Your only obligation is to give notice to the lender explaining that you are terminating the contract, so it is therefore advisable that you do not to sign any paperwork.

    Service the vehicle regularly
    You should try and make sure that the car is serviced on a regular basis and where possible, in accordance with the servicing manual. This can help deflect any arguments by the lender that the car has not been returned to them in a reasonable condition, particularly if they are claiming excess mileage charges. By regularly servicing the car, you can show that you took steps to maintain the car in a reasonable condition.

    Photographs, photographs, photographs
    I cannot stress enough about making sure you take plenty of photographs of the car and at every angle (I’ll bet you the lender’s agent will) including any potential dents, scratches or marks on the car. This might not sound so obvious but around 80% of the disputes I am aware of, relate to the condition of the vehicle.

    Lenders have a habit of recovering as much money out of you from the voluntary termination and you do not want to give them any wiggle room. I have also heard that on some occasions, an inspection of the car is not always carried out immediately and may in fact be some weeks after the car has been returned. In between that time there may be scratches or marks that weren’t there at the time of handing it over but nonetheless, the lender will look to you for compensation, not the car auctioneers. Taking photos prior to the handover gives you the opportunity to compare and raise any discrepancies.

    More recently, some lenders have sought to argue that because the photos are not timestamped, the authenticity is questionable (the same could be said about their photographs with no timestamps on). To counter this argument, I would recommend using an app with timestamp capabilities. Below are two apps with these capabilities and which I have used personally and work perfectly well though I cannot attest to any other app with timestamp capabilities.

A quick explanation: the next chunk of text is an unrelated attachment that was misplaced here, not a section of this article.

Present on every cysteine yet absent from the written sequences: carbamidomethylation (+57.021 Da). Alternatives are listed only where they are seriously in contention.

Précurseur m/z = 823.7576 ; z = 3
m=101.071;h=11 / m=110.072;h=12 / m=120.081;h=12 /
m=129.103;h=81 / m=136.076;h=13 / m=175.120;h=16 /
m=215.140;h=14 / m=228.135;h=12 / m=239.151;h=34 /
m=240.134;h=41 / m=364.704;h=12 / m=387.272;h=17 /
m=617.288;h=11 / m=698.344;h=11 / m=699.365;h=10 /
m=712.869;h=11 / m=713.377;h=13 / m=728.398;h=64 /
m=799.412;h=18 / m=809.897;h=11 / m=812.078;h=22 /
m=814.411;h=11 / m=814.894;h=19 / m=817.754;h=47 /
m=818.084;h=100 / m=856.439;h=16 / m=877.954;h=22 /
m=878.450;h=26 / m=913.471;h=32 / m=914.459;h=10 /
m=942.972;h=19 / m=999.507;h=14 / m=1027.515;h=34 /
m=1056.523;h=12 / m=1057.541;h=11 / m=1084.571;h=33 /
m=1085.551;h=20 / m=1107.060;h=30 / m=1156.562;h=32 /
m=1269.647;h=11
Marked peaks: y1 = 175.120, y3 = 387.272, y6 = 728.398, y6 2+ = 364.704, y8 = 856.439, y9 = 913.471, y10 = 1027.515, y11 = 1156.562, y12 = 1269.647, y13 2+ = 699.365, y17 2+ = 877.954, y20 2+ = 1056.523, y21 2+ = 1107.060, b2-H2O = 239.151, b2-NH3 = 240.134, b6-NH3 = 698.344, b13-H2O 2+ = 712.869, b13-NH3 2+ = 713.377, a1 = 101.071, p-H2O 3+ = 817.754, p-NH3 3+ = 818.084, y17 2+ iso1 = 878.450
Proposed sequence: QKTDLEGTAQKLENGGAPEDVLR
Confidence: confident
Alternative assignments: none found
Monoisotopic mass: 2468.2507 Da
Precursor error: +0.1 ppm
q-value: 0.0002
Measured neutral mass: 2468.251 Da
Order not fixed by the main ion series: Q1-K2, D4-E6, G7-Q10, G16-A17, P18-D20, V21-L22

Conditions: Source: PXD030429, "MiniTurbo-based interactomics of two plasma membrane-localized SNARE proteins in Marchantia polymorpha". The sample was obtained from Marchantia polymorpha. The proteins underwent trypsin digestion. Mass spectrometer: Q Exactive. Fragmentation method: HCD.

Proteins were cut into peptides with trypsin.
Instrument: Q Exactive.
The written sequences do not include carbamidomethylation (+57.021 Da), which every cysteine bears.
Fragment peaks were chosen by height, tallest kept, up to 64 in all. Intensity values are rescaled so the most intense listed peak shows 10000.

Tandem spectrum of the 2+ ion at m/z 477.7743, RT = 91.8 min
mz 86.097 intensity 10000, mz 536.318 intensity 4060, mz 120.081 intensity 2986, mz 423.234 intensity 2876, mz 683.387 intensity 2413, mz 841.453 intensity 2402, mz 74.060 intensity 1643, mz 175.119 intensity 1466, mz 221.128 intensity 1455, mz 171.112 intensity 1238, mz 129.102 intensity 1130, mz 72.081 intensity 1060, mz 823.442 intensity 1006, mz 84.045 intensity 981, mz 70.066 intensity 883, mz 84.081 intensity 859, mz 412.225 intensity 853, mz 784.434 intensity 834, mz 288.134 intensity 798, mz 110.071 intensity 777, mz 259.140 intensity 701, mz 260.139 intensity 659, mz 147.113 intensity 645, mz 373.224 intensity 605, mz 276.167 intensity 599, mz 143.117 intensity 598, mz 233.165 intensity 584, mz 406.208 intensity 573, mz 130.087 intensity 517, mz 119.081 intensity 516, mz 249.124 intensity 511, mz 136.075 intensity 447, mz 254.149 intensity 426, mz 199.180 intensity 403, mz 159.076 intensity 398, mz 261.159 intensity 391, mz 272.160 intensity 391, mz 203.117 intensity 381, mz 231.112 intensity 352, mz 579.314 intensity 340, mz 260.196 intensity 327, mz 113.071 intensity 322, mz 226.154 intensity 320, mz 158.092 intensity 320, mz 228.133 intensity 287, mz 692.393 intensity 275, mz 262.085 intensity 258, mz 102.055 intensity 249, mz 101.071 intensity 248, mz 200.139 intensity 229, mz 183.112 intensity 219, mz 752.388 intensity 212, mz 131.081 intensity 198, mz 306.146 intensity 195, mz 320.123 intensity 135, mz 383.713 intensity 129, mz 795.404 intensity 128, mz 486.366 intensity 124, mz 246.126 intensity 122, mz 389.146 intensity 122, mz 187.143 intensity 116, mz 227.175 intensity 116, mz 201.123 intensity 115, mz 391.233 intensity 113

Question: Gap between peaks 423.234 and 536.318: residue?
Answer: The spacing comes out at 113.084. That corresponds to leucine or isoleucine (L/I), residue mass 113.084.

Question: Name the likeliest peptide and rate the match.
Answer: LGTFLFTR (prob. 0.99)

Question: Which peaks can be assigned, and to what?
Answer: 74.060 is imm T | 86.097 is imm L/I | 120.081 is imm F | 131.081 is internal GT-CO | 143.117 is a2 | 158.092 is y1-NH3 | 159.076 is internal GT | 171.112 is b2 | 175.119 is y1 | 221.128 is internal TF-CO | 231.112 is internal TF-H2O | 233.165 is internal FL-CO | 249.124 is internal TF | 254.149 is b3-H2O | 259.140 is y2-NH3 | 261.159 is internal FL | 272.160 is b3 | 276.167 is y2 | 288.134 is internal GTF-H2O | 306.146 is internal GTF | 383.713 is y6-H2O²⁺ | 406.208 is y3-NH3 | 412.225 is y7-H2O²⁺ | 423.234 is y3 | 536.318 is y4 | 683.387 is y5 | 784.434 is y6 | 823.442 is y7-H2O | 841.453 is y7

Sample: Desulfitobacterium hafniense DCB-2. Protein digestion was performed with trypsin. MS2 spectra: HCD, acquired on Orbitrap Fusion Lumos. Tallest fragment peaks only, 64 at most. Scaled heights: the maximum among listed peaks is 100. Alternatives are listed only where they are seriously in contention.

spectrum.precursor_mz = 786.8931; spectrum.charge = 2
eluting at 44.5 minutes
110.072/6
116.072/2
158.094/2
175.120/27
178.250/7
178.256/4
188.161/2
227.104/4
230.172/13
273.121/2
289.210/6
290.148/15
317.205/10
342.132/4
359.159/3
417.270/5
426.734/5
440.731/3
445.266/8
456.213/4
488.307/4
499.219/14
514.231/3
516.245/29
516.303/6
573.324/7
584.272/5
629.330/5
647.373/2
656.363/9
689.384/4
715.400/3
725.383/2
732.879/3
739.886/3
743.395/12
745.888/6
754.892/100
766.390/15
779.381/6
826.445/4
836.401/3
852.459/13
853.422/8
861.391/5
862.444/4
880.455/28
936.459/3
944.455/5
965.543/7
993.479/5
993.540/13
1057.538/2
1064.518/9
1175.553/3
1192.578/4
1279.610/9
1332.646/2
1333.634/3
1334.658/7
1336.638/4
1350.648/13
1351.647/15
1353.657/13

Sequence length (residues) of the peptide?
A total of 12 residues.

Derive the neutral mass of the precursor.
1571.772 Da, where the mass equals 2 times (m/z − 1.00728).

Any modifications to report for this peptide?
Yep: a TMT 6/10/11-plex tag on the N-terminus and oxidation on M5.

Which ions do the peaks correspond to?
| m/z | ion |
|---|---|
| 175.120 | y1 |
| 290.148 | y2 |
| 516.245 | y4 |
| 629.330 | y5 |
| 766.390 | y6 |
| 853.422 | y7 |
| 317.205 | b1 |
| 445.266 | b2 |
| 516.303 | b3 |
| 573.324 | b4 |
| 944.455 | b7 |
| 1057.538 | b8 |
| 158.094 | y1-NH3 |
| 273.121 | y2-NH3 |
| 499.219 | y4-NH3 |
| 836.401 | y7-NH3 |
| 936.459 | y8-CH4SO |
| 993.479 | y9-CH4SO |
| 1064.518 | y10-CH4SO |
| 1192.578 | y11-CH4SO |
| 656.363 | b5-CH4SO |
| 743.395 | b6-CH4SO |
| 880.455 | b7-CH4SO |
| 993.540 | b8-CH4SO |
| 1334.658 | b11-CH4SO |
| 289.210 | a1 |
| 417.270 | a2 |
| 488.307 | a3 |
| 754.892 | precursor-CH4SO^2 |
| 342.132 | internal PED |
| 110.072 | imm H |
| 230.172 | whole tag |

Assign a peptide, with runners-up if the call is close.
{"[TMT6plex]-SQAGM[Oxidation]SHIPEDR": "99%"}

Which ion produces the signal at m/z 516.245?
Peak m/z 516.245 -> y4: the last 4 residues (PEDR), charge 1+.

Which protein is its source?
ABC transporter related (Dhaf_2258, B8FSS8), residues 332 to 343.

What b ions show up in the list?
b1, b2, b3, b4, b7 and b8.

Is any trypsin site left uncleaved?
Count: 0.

Timestamp App for iPhones
    https://itunes.apple.com/gb/app/time...327756085?mt=8

    Timestamp App for Android
    https://play.google.com/store/apps/d...afree&hl=en_GB


    7. FAQs

    Can a lender prevent me from terminating the agreement voluntarily?
    The ability to VT an agreement is set out in law and lenders cannot carve this out of the contract. Furthermore, the agreement must also state your right to terminate and include the right to terminate once you have met the 50% mark.

    The lender has sent me a bill relating repairs for damage to the vehicle
    Lenders may charge you for repairs to the vehicle if the car was not returned in a reasonable condition. The CCA does not define what is reasonable however the guidance below may indicate that the vehicle is in a reasonable condition:

    1. Regular servicing
    2. Valid MOT
    3. Small stone chips and scratches resulting from motorway driving
    4. Any minor scratches or dents
    5. Minor scuff marks on alloy wheels

    To reiterate, the above is just a guide and is very much subjective. It is up to you to decide whether the vehicle is deemed to be in a reasonable condition. Most of the time, lenders will sell the vehicle at auction and despite charging for repairs, will not have carried out the repairs and so there has been no loss. In any event, the lender cannot guarantee the vehicle would have sold for more at auction if the repairs were done as the vehicle is being sold at auction and therefore have no control over the selling price.

    Unlike commercial rental vehicles, it is arguable that the vehicle does not need to meet a certain standard as it was intended for private use and so the vehicle is not required to be at a certain standard other than a reasonable condition that is roadworthy. In addition, the lender would need to provide some form of substantial proof of the market value of the vehicle in a reasonable condition and the market value of the vehicle in its current condition. This can be quite difficult for lenders to quantify as many private sellers may charge various prices with little discrepancy between the condition of the vehicles.